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Manninger, M; Perl, S; Brussee, H; G Toth, G.
Sniff of coke breaks the heart: cocaine-induced coronary vasospasm aggravated by therapeutic hypothermia and vasopressors after aborted sudden cardiac death: a case report.
Eur Heart J Case Rep. 2018; 2(2):yty041-yty041 Doi: 10.1093/ehjcr/yty041 (- Case Report) [OPEN ACCESS]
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Führende Autor*innen der Med Uni Graz
Manninger-Wünscher Martin
Toth-Gayor Gabor
Co-Autor*innen der Med Uni Graz
Brussee Helmut
Perl Sabine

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Coronary vasospasm and sudden cardiac death are a frequently reported complication of cocaine abuse. We present a case with uniquely severe clinical and angiographic presentation. A 39-year-old patient was presented to the cath lab after out-of-hospital cardiac arrest. Coronary angiography revealed focal coronary vasospasm in the proximal LCx, well responsive for intracoronary nitrates. Accordingly, no coronary intervention was performed and the patient was transferred to the cardiac intensive care unit. There, after systematically cooling sudden haemodynamic deterioration and massive ST-elevation was observed. Repeated coronary angiography revealed subocclusive LAD and LCx vasospasm, which again recovered after intracoronary injection of nitric oxide. Coronary-spastic effect of cocaine and its potentially dreadful clinical consequences are well-described phenomena. As novelty this case emphasizes that standard of care, including systematic hypothermia and vasopressor administration after out-of-hospital cardiac arrest can potentiate cocaine-induced coronary spasm with dramatic outcomes.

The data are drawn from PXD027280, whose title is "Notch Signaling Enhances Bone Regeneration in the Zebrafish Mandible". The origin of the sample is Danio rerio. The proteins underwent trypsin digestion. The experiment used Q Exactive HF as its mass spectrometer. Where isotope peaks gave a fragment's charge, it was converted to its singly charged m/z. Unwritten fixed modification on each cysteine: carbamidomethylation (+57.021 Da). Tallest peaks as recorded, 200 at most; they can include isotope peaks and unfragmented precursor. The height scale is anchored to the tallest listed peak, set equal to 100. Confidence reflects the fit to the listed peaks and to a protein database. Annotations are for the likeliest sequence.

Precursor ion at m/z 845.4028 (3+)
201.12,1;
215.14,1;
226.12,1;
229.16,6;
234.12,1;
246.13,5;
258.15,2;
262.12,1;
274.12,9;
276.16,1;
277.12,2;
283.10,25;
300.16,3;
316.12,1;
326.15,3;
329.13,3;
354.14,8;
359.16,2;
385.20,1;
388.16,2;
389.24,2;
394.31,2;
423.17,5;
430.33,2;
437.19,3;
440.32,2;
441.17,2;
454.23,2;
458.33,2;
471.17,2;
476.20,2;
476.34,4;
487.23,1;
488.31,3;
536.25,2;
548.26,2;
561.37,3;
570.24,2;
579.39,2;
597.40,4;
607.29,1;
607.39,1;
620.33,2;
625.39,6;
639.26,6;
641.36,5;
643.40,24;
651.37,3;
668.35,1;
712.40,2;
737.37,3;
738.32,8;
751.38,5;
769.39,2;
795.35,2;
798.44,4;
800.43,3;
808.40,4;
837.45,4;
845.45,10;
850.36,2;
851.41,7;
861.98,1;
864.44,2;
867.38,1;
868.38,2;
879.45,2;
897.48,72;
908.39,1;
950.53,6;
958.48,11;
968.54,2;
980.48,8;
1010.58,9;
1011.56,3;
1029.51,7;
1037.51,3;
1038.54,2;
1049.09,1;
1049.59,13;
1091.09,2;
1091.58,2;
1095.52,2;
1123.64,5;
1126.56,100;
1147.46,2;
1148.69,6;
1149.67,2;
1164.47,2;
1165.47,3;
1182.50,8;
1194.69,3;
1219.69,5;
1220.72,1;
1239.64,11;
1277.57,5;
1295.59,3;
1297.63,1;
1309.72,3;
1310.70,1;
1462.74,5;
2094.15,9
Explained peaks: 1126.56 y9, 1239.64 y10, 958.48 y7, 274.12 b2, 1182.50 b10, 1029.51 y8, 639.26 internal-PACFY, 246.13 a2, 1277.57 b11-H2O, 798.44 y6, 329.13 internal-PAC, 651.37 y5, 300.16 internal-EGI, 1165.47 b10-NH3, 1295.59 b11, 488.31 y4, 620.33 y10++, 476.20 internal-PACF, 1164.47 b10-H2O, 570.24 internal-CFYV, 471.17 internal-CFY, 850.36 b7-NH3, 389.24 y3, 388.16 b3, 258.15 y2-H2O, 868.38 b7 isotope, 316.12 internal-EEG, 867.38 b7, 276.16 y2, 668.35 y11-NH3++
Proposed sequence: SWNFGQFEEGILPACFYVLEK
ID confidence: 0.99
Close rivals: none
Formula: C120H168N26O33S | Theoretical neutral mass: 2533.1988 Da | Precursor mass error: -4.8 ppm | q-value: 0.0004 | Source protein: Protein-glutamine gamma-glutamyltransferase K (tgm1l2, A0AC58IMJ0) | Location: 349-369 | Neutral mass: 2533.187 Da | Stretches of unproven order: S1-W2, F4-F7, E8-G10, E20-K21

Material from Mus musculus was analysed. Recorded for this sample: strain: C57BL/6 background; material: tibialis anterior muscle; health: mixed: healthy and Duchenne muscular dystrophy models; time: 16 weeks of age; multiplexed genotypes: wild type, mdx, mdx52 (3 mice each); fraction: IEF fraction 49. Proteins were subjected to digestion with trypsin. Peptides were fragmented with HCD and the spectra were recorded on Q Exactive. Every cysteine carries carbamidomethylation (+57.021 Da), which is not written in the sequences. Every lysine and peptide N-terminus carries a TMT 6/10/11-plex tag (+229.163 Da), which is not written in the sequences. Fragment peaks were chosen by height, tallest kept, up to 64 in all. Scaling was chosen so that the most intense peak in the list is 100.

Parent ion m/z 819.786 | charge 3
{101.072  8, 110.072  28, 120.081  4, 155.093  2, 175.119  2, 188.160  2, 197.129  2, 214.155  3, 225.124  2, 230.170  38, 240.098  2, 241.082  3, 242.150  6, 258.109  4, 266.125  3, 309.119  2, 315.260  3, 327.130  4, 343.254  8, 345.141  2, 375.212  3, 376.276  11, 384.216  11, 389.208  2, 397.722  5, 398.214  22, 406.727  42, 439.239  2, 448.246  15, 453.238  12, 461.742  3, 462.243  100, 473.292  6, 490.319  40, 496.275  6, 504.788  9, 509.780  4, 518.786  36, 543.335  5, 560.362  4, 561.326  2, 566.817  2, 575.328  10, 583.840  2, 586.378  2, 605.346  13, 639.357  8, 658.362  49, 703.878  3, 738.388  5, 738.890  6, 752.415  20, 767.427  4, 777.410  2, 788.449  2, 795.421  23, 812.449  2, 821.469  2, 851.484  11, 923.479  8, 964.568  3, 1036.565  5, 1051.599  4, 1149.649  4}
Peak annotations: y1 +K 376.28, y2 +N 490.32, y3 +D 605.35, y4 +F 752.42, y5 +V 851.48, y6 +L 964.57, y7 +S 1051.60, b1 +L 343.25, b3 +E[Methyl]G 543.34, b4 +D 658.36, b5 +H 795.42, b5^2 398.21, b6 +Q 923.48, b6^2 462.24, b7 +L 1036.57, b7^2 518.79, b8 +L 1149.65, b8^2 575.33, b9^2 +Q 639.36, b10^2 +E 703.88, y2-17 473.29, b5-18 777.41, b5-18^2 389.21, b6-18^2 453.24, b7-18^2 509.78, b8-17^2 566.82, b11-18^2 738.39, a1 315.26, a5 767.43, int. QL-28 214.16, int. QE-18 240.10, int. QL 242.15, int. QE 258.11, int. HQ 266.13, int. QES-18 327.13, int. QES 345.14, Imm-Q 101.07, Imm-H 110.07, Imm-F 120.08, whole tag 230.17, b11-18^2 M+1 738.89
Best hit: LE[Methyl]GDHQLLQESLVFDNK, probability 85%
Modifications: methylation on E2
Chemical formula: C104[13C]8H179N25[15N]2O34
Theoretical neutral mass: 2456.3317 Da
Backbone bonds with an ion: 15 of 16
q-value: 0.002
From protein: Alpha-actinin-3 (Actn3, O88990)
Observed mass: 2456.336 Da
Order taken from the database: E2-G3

Find related publications in this database (Keywords)
Sudden cardiac death
Coronary vasospasm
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